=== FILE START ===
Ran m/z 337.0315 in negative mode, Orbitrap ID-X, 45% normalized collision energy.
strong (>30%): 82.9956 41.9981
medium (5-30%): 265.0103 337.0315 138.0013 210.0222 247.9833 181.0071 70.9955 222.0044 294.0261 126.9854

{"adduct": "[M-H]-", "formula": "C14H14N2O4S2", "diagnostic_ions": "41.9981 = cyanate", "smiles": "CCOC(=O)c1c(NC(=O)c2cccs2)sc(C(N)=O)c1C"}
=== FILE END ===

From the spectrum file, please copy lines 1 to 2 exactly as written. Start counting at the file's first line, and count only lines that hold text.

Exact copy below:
Ran m/z 337.0315 in negative mode, Orbitrap ID-X, 45% normalized collision energy.
strong (>30%): 82.9956 41.9981